Personal history of breast or ovarian cancer

Prior radiation therapy for pelvic cancer

endometrial carcinoma
Endometrial Carcinoma


  • Unnoposed estrogen hypothesis: exposure to unopposed estrogens


  • Spreads through uterus, fallopian tubes, ovaries and out into peritoneal cavity
    • Metastasizes via blood and lymphatic system
symptoms of endometrial cancer
  • Symptoms
    • Non-menstrual bleeding or discharge
      • Especially post-menopausal bleeding
    • Heavy bleeding
    • Dysuria
    • Pain during intercourse
    • Pain and/or mass in pelvic area
    • Weight loss
    • Back pain
endometrial cancer13

Pelvic examination

Pap smear (detect cancer spread to cervix)

Endometrial biopsy

Dilation and curettage

Transvaginal ultrasound





Pelvic lymph node dissection

Laparoscopic lymph node sampling

Radiation therapy


Hormone therapy



endometrial hyperplasia
Endometrial hyperplasia
  • Overgrowth of the glandular epithelium of the endometrial lining
  • Usually occurs when a patient is exposed to unopposed estrogen, either estrogenically or because of anovulation
  • Rates of neoplasm
    • simple hyperplasia: 1%.
    • complex hyperplasia with atypia: 30%
endometrial hyperplasia15
Endometrial Hyperplasia
  • Complex hyperplasia with atypia
    • One study found incidence of concomitant endometrial cancer in 40% of cases
    • Hysterectomy or high dose progestin tx
  • Simple
    • Often regress spontaneously
    • Progestin treatment used for treating bleeding may help in treating hyperplasia as well
Estrogen dependent disease
    • Prolonged exposure without the balancing effects of progesterone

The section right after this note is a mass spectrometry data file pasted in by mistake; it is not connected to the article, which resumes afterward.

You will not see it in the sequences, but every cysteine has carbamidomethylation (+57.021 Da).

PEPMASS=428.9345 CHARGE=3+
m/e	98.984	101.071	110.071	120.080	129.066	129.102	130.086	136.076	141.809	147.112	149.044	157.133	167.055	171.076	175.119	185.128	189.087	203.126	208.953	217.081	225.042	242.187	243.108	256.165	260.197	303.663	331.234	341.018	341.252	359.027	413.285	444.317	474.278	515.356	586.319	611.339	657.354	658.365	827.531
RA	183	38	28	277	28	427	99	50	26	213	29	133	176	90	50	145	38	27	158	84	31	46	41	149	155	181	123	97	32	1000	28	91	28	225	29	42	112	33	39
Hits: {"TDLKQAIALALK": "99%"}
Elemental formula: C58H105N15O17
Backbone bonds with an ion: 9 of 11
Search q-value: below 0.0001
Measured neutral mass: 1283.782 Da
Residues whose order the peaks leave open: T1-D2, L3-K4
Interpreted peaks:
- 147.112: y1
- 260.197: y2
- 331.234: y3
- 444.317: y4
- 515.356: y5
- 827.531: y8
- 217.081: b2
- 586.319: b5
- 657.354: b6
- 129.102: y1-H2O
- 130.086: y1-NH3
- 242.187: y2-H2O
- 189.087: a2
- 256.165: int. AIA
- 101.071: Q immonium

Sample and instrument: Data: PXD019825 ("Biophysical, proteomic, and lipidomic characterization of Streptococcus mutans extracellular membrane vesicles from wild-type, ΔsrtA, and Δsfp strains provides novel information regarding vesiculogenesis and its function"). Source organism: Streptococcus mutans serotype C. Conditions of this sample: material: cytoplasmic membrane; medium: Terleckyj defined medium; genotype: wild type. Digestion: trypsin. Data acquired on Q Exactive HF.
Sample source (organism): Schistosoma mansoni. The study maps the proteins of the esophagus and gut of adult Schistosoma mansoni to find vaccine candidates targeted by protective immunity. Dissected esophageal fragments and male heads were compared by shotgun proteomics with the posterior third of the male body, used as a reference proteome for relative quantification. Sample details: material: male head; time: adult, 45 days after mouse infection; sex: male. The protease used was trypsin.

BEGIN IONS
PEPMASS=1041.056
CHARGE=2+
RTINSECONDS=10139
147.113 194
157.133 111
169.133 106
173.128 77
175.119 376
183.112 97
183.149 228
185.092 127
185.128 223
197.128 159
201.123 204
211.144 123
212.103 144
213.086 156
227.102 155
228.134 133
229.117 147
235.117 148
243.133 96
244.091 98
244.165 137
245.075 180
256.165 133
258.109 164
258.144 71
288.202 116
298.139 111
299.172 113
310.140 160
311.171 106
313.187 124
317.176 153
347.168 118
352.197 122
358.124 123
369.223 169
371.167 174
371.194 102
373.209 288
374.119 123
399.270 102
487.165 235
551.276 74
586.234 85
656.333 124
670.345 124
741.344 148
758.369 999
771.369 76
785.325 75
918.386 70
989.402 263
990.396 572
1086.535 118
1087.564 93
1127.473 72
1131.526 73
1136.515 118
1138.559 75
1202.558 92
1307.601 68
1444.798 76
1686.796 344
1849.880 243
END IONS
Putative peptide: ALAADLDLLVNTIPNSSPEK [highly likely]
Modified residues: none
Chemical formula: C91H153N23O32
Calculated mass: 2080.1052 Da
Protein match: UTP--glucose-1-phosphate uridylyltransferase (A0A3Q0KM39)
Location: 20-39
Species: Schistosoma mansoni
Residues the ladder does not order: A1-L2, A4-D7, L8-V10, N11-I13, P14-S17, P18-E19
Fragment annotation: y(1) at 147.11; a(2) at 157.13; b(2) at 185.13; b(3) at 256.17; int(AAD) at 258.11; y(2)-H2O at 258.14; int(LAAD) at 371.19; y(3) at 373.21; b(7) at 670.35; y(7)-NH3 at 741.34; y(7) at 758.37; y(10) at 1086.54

• Premalignant potential
    • Endometrial hyperplasia
    • Simple => 1%
    • Complex => 3%
    • Simple with atypia => 8%
    • Complex with atypia => 29%
reduced risk
Reduced Risk
  • Oral Contraceptives
    • Combined OC => 50% reduced rate
    • Actual reduction number small because uncommon in women of child bearing age
    • Long term offers protection
    • Reduced risk presumably => progesterone
  • Tobacco Smoking
    • Some evidence that it reduces the rate
    • Smokers have lower levels of estrogen and lower rate of obesity
prevention and survival
Prevention and Survival
  • Early detection is best prevention
  • Treating precancerous hyperplasia
    • Hormones (progestin)
    • D&C
    • Hysterectomy
    • 10 ~ 30% untreated develop into cancer
  • Average 5 year survival
    • Stage I => 72 ~ 90%
    • Stage II=> 56 ~ 60%
    • Stage III => 32 ~ 40%
    • Stage IV => 5 ~ 11%
potentially modifiable risk factors
Potentially modifiable risk factors

Dietary factors


Phytoestrogens that have properties similar to selective estrogen receptor modulators

Soy, beans, chick peas…

dietary fiber
Dietary fiber

Increases estrogen excretion and decreases estrogen reuptake: whole grains, vegetables, fruits, and seaweeds

summary points
Summary points
  • Endometrial cancer is one of the leading gynecological cancers in the US
  • Obesity is one of the key factors involved in Endometrial cancer development
  • More research is needed to explore modifiable risk factors in endometrial cancer development